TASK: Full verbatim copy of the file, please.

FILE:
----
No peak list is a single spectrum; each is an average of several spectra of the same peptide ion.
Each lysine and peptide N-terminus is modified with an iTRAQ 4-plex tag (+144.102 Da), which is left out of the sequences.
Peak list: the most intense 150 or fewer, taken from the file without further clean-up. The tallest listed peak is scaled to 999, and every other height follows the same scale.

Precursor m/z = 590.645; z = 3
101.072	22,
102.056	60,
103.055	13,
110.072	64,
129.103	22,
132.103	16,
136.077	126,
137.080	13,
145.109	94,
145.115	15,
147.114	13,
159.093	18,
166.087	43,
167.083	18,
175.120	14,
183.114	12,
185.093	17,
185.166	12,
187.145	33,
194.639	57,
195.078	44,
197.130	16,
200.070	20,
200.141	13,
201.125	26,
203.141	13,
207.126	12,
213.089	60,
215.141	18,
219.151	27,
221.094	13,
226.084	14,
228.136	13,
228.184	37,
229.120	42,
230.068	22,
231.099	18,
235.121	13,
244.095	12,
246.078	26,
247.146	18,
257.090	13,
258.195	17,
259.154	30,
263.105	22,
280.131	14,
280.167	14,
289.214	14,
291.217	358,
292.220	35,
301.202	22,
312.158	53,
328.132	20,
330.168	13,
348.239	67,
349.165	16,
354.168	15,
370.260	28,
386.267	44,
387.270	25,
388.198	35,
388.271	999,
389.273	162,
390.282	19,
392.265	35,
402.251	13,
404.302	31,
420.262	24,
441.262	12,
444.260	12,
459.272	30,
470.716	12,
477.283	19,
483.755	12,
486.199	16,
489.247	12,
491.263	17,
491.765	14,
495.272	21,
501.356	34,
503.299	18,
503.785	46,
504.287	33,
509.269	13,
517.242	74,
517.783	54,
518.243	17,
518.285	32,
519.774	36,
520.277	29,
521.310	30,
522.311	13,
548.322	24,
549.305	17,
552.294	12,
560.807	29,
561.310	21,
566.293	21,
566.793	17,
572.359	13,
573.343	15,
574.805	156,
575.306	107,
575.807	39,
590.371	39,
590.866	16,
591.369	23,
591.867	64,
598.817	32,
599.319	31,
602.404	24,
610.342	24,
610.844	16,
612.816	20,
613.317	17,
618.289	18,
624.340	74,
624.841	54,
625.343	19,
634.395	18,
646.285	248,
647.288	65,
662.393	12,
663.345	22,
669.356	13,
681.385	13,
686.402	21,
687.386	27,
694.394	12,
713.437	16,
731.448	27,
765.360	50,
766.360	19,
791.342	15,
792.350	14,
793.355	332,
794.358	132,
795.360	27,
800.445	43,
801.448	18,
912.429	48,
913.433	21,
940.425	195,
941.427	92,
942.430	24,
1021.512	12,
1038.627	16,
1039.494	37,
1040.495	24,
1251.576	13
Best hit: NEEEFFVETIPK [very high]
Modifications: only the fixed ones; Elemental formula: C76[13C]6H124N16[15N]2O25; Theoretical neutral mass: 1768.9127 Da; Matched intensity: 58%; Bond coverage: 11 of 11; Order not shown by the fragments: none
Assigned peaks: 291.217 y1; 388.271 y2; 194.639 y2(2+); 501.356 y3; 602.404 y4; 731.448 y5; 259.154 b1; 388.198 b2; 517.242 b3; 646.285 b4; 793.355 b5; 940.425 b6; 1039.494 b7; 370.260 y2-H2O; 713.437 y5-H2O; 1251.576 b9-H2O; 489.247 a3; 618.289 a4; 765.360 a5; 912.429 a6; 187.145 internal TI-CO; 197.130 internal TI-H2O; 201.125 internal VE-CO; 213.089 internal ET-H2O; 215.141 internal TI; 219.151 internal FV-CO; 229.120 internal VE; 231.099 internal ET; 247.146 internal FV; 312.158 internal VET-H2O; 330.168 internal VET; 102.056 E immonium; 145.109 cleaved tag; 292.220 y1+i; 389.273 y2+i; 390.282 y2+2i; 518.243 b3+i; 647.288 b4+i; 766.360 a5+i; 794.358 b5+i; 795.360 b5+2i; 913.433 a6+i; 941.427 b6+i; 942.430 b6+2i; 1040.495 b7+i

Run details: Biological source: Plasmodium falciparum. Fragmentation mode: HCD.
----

No peak list is a single spectrum; each is an average of several spectra of the same peptide ion.
Each lysine and peptide N-terminus is modified with an iTRAQ 4-plex tag (+144.102 Da), which is left out of the sequences.
Peak list: the most intense 150 or fewer, taken from the file without further clean-up. The tallest listed peak is scaled to 999, and every other height follows the same scale.

Precursor m/z = 590.645; z = 3
101.072	22,
102.056	60,
103.055	13,
110.072	64,
129.103	22,
132.103	16,
136.077	126,
137.080	13,
145.109	94,
145.115	15,
147.114	13,
159.093	18,
166.087	43,
167.083	18,
175.120	14,
183.114	12,
185.093	17,
185.166	12,
187.145	33,
194.639	57,
195.078	44,
197.130	16,
200.070	20,
200.141	13,
201.125	26,
203.141	13,
207.126	12,
213.089	60,
215.141	18,
219.151	27,
221.094	13,
226.084	14,
228.136	13,
228.184	37,
229.120	42,
230.068	22,
231.099	18,
235.121	13,
244.095	12,
246.078	26,
247.146	18,
257.090	13,
258.195	17,
259.154	30,
263.105	22,
280.131	14,
280.167	14,
289.214	14,
291.217	358,
292.220	35,
301.202	22,
312.158	53,
328.132	20,
330.168	13,
348.239	67,
349.165	16,
354.168	15,
370.260	28,
386.267	44,
387.270	25,
388.198	35,
388.271	999,
389.273	162,
390.282	19,
392.265	35,
402.251	13,
404.302	31,
420.262	24,
441.262	12,
444.260	12,
459.272	30,
470.716	12,
477.283	19,
483.755	12,
486.199	16,
489.247	12,
491.263	17,
491.765	14,
495.272	21,
501.356	34,
503.299	18,
503.785	46,
504.287	33,
509.269	13,
517.242	74,
517.783	54,
518.243	17,
518.285	32,
519.774	36,
520.277	29,
521.310	30,
522.311	13,
548.322	24,
549.305	17,
552.294	12,
560.807	29,
561.310	21,
566.293	21,
566.793	17,
572.359	13,
573.343	15,
574.805	156,
575.306	107,
575.807	39,
590.371	39,
590.866	16,
591.369	23,
591.867	64,
598.817	32,
599.319	31,
602.404	24,
610.342	24,
610.844	16,
612.816	20,
613.317	17,
618.289	18,
624.340	74,
624.841	54,
625.343	19,
634.395	18,
646.285	248,
647.288	65,
662.393	12,
663.345	22,
669.356	13,
681.385	13,
686.402	21,
687.386	27,
694.394	12,
713.437	16,
731.448	27,
765.360	50,
766.360	19,
791.342	15,
792.350	14,
793.355	332,
794.358	132,
795.360	27,
800.445	43,
801.448	18,
912.429	48,
913.433	21,
940.425	195,
941.427	92,
942.430	24,
1021.512	12,
1038.627	16,
1039.494	37,
1040.495	24,
1251.576	13
Best hit: NEEEFFVETIPK [very high]
Modifications: only the fixed ones; Elemental formula: C76[13C]6H124N16[15N]2O25; Theoretical neutral mass: 1768.9127 Da; Matched intensity: 58%; Bond coverage: 11 of 11; Order not shown by the fragments: none
Assigned peaks: 291.217 y1; 388.271 y2; 194.639 y2(2+); 501.356 y3; 602.404 y4; 731.448 y5; 259.154 b1; 388.198 b2; 517.242 b3; 646.285 b4; 793.355 b5; 940.425 b6; 1039.494 b7; 370.260 y2-H2O; 713.437 y5-H2O; 1251.576 b9-H2O; 489.247 a3; 618.289 a4; 765.360 a5; 912.429 a6; 187.145 internal TI-CO; 197.130 internal TI-H2O; 201.125 internal VE-CO; 213.089 internal ET-H2O; 215.141 internal TI; 219.151 internal FV-CO; 229.120 internal VE; 231.099 internal ET; 247.146 internal FV; 312.158 internal VET-H2O; 330.168 internal VET; 102.056 E immonium; 145.109 cleaved tag; 292.220 y1+i; 389.273 y2+i; 390.282 y2+2i; 518.243 b3+i; 647.288 b4+i; 766.360 a5+i; 794.358 b5+i; 795.360 b5+2i; 913.433 a6+i; 941.427 b6+i; 942.430 b6+2i; 1040.495 b7+i

Run details: Biological source: Plasmodium falciparum. Fragmentation mode: HCD.